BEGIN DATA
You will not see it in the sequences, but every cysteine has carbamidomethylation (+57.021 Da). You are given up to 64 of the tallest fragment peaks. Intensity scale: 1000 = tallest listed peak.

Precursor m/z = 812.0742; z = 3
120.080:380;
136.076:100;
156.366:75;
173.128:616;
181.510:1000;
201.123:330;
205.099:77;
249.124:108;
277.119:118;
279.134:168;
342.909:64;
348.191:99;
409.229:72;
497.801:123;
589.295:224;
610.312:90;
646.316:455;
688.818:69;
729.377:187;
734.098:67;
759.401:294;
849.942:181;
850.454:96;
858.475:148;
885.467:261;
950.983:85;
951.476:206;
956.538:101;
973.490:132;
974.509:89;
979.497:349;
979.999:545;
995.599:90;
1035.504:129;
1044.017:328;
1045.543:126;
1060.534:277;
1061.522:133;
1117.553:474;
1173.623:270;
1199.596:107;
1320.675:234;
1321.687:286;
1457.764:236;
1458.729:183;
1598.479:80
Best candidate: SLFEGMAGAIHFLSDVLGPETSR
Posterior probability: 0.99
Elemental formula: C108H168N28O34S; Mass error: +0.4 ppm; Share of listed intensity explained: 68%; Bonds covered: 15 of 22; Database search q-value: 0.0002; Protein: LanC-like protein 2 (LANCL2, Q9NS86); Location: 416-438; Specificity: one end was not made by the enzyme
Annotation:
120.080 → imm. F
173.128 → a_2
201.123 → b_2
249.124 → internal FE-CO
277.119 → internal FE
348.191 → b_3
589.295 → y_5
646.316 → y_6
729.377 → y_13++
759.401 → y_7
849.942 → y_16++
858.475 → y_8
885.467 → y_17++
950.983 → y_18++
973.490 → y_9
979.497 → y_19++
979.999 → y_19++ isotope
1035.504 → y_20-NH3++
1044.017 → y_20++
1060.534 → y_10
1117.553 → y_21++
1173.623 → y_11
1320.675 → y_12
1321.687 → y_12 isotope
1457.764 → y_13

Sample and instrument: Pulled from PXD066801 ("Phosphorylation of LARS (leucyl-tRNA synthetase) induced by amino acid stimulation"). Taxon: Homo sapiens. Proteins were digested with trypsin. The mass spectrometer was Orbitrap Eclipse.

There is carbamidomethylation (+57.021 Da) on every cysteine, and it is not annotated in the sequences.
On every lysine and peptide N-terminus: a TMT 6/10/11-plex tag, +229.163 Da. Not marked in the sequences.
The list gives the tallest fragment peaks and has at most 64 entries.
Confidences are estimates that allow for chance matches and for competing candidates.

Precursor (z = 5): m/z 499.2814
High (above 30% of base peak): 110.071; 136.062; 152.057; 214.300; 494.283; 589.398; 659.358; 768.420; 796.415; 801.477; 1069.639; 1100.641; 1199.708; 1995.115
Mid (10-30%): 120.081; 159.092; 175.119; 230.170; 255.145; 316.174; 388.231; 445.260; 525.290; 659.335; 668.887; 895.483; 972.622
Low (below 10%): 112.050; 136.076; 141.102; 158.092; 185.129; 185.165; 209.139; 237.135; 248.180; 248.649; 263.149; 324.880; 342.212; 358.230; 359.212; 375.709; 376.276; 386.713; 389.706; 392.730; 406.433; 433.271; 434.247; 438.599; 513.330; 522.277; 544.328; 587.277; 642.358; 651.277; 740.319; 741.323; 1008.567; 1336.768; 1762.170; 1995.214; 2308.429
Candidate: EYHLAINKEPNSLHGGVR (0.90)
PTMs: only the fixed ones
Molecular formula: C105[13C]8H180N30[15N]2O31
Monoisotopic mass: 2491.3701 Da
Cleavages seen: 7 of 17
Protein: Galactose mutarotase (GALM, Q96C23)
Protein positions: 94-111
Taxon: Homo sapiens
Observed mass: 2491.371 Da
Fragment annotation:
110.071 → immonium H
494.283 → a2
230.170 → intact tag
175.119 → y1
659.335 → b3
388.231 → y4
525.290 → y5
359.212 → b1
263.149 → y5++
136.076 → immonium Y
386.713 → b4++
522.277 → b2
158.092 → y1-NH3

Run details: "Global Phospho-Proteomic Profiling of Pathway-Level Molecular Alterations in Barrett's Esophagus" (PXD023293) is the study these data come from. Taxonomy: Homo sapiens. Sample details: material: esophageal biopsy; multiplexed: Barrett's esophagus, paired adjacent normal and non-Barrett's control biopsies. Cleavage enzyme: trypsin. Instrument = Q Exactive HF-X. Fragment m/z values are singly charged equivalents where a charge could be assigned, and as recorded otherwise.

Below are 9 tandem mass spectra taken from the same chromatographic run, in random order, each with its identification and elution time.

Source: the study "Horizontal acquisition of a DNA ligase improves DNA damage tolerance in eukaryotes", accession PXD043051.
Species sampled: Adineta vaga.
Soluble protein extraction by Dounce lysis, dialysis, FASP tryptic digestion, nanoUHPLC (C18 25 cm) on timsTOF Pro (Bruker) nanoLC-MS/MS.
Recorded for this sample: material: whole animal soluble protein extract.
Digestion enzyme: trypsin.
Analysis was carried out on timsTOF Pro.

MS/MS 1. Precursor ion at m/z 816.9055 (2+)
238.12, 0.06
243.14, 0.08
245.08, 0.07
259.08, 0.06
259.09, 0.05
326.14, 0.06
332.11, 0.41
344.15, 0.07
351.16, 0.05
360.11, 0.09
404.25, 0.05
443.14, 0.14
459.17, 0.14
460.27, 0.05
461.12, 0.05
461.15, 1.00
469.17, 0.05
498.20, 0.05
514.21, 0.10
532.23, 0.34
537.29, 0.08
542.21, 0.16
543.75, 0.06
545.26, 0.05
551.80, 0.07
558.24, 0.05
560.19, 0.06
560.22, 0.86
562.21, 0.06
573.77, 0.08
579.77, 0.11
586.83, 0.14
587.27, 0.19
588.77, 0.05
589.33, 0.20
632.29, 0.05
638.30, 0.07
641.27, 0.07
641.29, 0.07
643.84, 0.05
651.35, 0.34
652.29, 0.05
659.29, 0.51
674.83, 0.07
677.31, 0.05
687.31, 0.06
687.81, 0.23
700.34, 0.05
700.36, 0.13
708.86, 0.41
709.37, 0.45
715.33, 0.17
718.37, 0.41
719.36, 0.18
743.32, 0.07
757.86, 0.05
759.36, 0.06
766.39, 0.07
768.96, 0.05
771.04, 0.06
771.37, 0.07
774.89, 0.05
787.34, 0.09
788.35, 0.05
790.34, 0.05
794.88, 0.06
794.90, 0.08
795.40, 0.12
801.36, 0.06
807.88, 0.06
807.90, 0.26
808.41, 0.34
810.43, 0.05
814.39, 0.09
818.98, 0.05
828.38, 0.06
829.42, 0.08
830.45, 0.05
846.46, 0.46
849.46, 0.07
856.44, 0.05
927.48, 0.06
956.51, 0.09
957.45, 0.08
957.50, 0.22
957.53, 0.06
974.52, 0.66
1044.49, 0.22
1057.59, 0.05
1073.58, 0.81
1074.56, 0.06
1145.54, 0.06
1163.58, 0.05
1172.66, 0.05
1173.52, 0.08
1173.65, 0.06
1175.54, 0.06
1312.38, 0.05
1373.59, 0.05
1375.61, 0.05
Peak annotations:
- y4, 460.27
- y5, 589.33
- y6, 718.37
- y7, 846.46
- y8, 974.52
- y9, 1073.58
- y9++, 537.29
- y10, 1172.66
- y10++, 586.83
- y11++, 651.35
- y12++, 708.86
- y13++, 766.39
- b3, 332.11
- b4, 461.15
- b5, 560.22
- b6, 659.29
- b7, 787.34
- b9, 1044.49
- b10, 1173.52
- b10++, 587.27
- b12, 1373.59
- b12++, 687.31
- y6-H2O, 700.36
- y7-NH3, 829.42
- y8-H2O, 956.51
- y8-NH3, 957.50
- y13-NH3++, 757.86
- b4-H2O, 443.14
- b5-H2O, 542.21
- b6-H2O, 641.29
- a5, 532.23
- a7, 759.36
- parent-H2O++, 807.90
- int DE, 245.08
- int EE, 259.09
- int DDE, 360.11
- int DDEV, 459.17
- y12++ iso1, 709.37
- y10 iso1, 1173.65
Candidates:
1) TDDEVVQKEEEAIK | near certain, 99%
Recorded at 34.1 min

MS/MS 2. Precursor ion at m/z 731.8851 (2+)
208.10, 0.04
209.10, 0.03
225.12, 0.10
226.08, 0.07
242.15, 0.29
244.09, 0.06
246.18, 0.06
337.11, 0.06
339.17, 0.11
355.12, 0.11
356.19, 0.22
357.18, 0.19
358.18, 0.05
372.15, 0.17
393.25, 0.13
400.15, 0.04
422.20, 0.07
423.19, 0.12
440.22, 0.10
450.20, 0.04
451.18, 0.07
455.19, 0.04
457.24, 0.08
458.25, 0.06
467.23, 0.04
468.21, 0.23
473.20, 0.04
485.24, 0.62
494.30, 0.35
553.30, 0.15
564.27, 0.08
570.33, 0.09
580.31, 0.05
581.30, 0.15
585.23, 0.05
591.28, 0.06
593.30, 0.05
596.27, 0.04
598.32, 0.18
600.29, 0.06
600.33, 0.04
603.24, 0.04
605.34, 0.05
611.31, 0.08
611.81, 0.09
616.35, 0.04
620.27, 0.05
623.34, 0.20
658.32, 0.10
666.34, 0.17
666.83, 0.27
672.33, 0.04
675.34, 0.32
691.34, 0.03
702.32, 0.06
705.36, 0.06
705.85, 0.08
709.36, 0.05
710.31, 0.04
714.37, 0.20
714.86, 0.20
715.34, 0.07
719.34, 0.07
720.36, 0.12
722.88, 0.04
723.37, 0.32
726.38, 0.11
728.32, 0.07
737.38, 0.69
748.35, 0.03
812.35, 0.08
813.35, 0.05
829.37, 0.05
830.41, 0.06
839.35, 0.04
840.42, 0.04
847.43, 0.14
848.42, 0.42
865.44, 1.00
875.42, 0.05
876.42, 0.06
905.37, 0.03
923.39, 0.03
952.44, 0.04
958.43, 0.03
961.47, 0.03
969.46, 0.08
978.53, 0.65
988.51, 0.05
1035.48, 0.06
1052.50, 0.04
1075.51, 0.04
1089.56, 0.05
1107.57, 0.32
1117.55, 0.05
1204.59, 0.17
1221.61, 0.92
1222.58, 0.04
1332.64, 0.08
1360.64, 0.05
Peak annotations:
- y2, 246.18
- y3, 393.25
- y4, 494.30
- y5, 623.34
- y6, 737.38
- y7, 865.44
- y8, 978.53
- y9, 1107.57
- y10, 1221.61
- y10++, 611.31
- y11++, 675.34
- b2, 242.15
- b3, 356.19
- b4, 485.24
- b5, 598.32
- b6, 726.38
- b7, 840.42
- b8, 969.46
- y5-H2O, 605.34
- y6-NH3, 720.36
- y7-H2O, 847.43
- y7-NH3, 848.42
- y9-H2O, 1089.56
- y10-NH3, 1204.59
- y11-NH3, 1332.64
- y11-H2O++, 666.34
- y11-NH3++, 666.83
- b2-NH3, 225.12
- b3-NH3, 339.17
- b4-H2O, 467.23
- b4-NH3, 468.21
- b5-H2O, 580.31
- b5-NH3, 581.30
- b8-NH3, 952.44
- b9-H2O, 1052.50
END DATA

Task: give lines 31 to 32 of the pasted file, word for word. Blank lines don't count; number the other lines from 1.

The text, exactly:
973.490:132;
974.509:89;